Alaska Airlines has started rolling out a new electronic bag tag that eliminates the need for printed destination labels for checked luggage.
The new devices, which were announced earlier this year, are now available for about 2,500 of the airline's most loyal travelers. The tags will be available for purchase by any passenger starting in 2023.
Before their trips, passengers can load the reusable electronic devices with flight information by opening the Alaska Airlines app on a Bluetooth-enabled smartphone and touching the phone to the tag when prompted. The tags then display the necessary information and bar codes.
The new system, which functions on flights operated by Alaska Airlines, Horizon Air, and SkyWest Airlines, theoretically makes it possible for passengers to go straight to the bag-drop desk during check-in and skip printing long paper destination tags at the airport.
The introduction of BAGTAG, which is designed by a Dutch company, makes Alaska Airlines the first U.S. carrier to use a system of this sort, although the manufacturer says the same units can also be used on some international carriers including Lufthansa, KLM, Swiss, Austrian, and China Southern.
The devices do not require batteries or charging, but they must be affixed to the middle of a bag's top handle for easy reading. The tags can be transferred to other users, too, although the pin-and-release locking system might make removing the thing a chore. In its FAQ on the system, Alaska Airlines explains, "the device itself is designed to stay put during the rigors of travel and may take some effort to detach ... particularly the first few times."
Watch the short airline-produced video about how the new doohickeys work:
BAGTAG will only be available by purchase. The airline has not yet announced the final retail price, but the maker's website charges around $80.
There are some early limitations to the use of BAGTAG on Alaska Airlines. Right now, the system can only be applied to reservations for a single traveler with a single checked bag, and the tag can only be activated when there's no payment required for the checked bag, such as for passengers with elite-level miles that grant fee baggage allowances.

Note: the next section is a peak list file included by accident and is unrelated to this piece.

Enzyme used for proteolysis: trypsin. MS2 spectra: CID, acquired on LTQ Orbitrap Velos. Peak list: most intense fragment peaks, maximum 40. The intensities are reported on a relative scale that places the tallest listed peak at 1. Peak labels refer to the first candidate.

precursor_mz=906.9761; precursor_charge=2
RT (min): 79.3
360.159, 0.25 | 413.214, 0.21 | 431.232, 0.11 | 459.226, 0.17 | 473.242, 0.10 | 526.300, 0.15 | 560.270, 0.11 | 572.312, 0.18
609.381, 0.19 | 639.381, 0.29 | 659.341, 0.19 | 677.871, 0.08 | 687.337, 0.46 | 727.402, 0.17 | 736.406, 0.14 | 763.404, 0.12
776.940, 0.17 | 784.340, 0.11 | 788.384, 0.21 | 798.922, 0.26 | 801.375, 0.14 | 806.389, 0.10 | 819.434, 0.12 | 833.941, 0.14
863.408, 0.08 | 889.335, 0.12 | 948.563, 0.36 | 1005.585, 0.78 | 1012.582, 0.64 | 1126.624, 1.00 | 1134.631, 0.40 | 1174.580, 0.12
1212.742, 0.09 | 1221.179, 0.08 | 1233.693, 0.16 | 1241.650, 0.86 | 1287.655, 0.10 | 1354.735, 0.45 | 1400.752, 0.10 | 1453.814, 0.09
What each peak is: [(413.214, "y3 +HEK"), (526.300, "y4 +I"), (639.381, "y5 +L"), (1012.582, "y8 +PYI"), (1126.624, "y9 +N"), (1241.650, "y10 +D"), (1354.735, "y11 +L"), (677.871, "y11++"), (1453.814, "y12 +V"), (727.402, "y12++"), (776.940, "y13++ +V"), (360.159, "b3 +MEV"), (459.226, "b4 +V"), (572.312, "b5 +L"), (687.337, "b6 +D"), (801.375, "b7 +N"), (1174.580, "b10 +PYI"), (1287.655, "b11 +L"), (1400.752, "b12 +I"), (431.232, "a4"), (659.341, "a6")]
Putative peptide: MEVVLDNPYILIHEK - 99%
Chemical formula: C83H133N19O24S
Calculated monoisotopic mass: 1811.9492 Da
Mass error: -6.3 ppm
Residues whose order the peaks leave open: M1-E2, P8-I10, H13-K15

But those restrictions will likely be temporary: Alaska says it's working on expanding the technology's application to include groups and paid checked bags.
To prepare for the rollout, Alaska Airlines has stopped letting passengers print their own bag tags from home.
The purchase price for the new doodads might be a little steep for something that only saves you a few minutes for each check-in process; unless BAGTAG users are given their own area at the airport, they'll usually have to wait in line for the bag drop anyway. And if the unit can be transferred so easily to other users, we wonder what would prevent the devices from being stolen and resold.
The tags also don't track the location of luggage, which would make them much more appealing from the flyer's point of view. Right now, people are using controversial trackers like the Apple AirTag to keep tabs on checked bags.
As it stands, BAGTAG seems to help airline understaffing more than it meets passengers' needs. But who knows—maybe once the system is on its feet at Alaska Airlines, its efficiency, features, and price can be improved.